A gradual but inevitable descent into cricket-based loathing and bile.

England Ladder: Test Matches

Posted on May 12, 2012 by in Opinion, Tests


This is our fourth England Ladder. A year ago, we still thought Ajmal Shahzad would have a chance of playing that summer; now he’s fallen out with Yorkshire, driven down the M62 to Manchester and will be hoping to learn from the likes of Glenn Chapple and Saj Mahmood to try and rejuvenate his career. It will come as no surprise therefore, that Shahzad does not make our ladder.

Ajmal Shahzad auditioning for the Lancashire Yoga League.

We’re generally a pretty sick bunch here at 51allout – as a glance at Nichael’s DVD library would demonstrate – but one thing we’re really sick of is talking about the disappointment of the winter tours. So it is nice to look forward again, to the sun-drenched rain-swept playing fields of Lord’s, Trent Bridge and Edgbaston where the West Indies will wrap up in sweaters, carelessly lose wickets from promising positions and generally look as out of place as Radiohead at the Smash Hits Poll Winners Party. We’ve already published England Watch, in which we cast our eyes over those players on the fringe of the squad who ought to be trying to impress the selectors; the findings therein have helped us shape our thoughts for the ladder. Summary: mostly good if you’re Denis Compton’s grandson, mostly bad if you play for Hampshire.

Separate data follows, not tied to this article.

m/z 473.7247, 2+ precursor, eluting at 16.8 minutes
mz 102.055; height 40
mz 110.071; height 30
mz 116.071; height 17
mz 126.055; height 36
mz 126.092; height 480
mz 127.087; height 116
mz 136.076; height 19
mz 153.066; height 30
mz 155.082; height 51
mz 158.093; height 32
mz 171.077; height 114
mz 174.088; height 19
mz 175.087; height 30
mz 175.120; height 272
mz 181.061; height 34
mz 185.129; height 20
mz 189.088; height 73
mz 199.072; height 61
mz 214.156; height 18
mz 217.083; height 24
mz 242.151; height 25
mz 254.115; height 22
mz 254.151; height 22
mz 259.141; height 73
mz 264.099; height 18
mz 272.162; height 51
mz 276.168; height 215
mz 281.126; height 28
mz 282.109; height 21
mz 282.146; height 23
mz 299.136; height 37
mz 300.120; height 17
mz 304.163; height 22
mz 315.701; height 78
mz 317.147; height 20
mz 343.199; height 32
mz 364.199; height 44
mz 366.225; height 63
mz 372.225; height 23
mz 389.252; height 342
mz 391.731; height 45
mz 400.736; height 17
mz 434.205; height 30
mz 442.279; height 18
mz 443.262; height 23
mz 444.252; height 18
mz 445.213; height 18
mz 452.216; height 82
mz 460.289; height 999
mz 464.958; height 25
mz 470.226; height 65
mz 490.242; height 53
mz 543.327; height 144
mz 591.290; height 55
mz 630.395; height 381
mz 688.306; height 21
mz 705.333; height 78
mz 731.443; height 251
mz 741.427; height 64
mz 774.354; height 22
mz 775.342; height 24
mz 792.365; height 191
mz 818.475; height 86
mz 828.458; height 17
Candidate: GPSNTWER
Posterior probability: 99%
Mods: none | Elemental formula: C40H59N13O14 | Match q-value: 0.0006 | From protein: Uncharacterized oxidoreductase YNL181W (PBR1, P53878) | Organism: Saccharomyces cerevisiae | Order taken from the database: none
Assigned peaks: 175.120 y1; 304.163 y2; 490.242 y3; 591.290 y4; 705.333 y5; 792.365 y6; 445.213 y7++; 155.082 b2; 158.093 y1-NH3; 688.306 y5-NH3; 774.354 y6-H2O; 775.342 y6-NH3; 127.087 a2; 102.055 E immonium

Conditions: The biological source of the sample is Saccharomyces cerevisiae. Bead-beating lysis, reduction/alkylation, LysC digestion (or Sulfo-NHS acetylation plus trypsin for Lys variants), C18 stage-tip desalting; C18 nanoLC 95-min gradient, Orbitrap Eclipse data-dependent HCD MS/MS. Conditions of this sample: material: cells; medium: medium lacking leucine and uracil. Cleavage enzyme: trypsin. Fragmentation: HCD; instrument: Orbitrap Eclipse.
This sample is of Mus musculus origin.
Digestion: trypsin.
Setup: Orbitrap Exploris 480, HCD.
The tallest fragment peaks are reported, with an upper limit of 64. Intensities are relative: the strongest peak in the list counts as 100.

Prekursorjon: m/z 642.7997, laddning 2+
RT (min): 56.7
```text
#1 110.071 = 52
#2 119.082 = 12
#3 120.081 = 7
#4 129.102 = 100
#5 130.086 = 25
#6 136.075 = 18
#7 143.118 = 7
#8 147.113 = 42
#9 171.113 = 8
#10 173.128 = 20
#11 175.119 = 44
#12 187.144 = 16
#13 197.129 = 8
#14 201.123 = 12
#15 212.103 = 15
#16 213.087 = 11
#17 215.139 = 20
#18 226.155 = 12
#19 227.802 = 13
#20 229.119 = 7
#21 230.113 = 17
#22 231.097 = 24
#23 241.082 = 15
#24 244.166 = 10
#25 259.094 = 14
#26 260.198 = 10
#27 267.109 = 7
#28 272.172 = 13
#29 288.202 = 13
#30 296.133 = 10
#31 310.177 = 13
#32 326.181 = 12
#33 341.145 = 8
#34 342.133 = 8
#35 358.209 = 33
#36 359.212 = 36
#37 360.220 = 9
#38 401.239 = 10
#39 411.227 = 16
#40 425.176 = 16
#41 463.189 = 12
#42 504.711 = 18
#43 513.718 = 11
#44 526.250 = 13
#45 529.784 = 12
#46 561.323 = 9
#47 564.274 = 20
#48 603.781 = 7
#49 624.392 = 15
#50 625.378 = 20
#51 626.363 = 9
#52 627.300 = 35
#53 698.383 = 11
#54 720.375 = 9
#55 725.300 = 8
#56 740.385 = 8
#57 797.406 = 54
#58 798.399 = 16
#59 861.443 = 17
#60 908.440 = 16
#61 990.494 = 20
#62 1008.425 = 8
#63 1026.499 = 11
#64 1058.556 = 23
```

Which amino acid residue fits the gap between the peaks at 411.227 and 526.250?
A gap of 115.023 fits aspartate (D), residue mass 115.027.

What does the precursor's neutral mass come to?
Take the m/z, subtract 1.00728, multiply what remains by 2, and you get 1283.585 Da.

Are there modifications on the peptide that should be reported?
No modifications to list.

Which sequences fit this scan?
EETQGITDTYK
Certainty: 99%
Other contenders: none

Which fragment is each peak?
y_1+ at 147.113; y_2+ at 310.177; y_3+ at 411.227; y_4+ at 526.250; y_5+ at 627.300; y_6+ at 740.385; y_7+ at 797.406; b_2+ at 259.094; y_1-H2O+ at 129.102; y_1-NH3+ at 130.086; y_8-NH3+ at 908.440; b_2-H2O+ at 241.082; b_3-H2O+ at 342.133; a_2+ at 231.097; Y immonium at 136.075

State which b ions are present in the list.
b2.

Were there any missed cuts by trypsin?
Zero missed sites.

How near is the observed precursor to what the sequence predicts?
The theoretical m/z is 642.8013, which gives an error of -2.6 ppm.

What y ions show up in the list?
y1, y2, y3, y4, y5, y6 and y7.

So good, he didn't need Advanced Hair Studios.

  1. Alastair Cook (unchanged) England’s most important batsman, England’s next captain and the one player who would be guaranteed to play for any country in the world right now.
  2. Graeme Swann (+1) Following six weeks in which Monty Panesar suddenly became many people’s hero and England’s leading spinner, in Sri Lanka Swann showed the true order of things with 16 wickets in two matches.
  3. Jimmy Anderson (+1) Now England’s fifth leading wicket-taker, Anderson is now showing a consistency in all conditions that frankly scares us. He’s also not yet 30, which also scares us. The South Africa series could well be a battle of the quick bowlers and we simply cannot wait, not even with those aforementioned DVDs to occupy us.
  4. Matt Prior (+1) After a testing winter, Prior must be looking forward to keeping to Anderson’s hooping swingers in May conditions. Absolutely vital to England in any number of ways.
  5. Kevin Pietersen (+4) All it took was one innings of 151 to show why he (should be) undroppable. There’ll always be doubters, but not in our camp. Though we’d like to see his average return to the 50s rather than the 40s.